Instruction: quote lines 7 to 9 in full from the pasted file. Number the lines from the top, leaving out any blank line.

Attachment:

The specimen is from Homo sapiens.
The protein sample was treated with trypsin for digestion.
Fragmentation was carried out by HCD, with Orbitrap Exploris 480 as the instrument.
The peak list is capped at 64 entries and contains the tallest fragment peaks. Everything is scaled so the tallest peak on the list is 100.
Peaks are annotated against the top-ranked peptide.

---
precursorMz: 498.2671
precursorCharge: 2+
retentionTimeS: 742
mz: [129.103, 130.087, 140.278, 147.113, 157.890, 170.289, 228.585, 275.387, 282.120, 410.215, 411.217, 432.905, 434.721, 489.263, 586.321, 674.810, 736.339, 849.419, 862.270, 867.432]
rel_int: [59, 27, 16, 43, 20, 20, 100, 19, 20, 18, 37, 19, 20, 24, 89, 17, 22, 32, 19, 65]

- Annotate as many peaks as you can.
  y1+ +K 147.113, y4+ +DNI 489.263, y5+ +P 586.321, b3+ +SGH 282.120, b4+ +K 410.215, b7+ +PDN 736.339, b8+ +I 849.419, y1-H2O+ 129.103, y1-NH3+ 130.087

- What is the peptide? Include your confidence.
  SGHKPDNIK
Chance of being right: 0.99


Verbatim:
precursorMz: 498.2671
precursorCharge: 2+
retentionTimeS: 742